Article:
Greece under Water with Unceasing Refugee, Migrant Arrivals

December 17, 2019

ATHENS – Mild late autumn weather has led to a constant stream of refugees and migrants being sent to Greek islands from Turkey, where they had gone fleeing war and strife in their homeland, sent by human traffickers being allowed to operate during an essentially-suspended 2016 swap deal with the European Union.

They are coming, wrote The Guardian’s Helena Smith, “sometimes en masse, sometimes alone … in rickety boats carrying men, women and children looking for a freedom they hope Europe will offer.”

That door, however, has been closed with the borders shut and the problem dumped largely on Greece as a near decade-long economic and austerity crisis has wound down and a slow recovery is underway, coinciding with a rekindling of the refugee and migrant problem that began in 2015 when the Radical Left SYRIZA took power.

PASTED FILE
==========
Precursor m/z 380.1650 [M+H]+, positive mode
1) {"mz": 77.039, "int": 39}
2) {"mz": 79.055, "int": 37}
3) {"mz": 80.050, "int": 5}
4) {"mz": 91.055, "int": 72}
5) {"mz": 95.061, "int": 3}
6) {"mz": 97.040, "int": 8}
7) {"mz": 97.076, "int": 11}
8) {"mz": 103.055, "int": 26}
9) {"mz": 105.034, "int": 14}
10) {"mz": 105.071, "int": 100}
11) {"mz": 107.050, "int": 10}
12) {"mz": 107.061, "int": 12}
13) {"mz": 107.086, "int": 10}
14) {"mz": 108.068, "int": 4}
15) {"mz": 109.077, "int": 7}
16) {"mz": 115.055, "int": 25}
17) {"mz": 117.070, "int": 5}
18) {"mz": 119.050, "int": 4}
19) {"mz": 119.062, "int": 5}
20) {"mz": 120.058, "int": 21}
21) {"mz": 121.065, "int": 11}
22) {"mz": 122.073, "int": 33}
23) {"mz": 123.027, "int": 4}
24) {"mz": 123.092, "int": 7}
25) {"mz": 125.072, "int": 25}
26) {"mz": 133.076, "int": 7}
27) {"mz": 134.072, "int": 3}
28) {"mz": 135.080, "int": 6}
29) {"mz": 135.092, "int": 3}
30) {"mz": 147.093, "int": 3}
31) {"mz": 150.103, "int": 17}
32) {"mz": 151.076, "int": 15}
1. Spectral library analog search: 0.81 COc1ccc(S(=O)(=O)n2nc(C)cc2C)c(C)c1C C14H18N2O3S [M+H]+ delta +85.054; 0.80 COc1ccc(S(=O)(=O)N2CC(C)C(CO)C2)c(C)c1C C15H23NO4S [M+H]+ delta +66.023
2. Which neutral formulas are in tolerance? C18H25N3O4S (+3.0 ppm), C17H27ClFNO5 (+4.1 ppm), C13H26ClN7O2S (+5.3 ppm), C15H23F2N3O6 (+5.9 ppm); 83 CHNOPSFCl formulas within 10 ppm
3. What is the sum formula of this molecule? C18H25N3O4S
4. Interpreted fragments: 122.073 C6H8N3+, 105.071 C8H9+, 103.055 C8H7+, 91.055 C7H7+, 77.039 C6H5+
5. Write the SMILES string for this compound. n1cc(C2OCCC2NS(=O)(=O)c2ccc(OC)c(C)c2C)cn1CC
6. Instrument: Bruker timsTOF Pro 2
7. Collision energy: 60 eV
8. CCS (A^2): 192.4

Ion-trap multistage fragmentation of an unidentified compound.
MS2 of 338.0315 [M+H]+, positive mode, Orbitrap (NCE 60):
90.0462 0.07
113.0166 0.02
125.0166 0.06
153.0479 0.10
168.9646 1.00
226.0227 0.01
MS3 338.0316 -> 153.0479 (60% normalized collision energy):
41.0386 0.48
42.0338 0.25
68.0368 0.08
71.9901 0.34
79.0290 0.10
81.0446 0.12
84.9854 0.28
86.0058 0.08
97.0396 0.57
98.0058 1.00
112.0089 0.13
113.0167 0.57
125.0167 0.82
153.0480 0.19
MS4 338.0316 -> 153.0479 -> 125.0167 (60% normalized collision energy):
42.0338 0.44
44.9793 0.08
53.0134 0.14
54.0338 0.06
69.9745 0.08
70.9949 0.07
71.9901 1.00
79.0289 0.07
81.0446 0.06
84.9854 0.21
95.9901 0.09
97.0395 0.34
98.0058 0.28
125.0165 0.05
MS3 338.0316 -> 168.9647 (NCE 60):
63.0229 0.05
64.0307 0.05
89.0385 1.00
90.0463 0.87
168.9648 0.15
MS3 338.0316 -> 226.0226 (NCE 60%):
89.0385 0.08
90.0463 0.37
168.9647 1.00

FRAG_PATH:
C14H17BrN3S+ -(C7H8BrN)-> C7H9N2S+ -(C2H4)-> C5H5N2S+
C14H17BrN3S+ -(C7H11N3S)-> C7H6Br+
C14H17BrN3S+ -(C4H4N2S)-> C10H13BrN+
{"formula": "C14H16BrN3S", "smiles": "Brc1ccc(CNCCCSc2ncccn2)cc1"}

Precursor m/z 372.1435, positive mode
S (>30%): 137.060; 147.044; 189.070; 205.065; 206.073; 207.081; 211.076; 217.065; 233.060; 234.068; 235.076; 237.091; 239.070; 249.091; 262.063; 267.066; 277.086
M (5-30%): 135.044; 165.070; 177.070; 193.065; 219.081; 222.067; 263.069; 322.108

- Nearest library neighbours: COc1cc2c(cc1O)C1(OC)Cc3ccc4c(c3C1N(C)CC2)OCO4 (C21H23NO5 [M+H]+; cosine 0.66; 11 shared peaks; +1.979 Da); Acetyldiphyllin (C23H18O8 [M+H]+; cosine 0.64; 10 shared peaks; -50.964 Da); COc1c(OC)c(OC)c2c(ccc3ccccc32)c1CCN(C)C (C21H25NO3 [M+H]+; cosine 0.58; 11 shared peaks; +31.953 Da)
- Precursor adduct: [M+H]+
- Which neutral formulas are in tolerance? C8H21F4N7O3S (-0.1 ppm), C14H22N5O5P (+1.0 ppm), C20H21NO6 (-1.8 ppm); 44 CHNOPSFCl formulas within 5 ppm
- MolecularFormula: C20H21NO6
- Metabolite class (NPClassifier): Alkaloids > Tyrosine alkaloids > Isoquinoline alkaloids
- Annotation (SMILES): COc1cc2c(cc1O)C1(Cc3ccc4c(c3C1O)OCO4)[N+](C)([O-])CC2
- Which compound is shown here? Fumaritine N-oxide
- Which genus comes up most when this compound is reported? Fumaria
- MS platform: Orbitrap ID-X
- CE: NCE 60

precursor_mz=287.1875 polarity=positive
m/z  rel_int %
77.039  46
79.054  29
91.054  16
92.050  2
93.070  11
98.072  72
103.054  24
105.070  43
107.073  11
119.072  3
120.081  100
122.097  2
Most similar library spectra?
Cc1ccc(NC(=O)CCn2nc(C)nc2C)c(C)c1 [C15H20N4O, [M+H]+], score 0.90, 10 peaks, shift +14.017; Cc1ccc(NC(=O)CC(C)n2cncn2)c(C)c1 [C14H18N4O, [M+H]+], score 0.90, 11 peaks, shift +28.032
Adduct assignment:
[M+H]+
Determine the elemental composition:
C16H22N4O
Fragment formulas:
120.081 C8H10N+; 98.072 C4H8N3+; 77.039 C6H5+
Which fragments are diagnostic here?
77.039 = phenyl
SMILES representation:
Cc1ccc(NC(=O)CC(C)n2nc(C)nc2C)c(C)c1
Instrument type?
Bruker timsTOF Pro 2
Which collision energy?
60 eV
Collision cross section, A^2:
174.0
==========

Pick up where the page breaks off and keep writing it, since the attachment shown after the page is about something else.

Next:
Ousted in July 7 snap elections by New Democracy, the Conservatives blamed the leftists for an open door policy that led to hundreds of thousands coming to Greece, most going on to more prosperous countries before being barred.

Since winning the election, the new government has been inundated with scores of thousands of more and Prime Minister Kyriakos Mitsotakis has reacted with a plan to move some 20,000 of the more than 34,700 on islands to the mainland, speed asylum applications and to try to convince Turkey to take back 20,000.

There are some 96,000 in Greece, including on the mainland, and the numbers just keep rising with people running from Afghanistan and the Syrian civil war, from desperate economic conditions in sub-Saharan Africa and other countries.

After easing following the March, 2016 deal, the numbers are rising again and Turkish President Recep Tayyip Erdogan is using the refugees and migrants as a weapon to force the EU to back down from Turkish drilling off Cyprus and claiming Greek waters, warning he will send millions more unless he gets what he wants.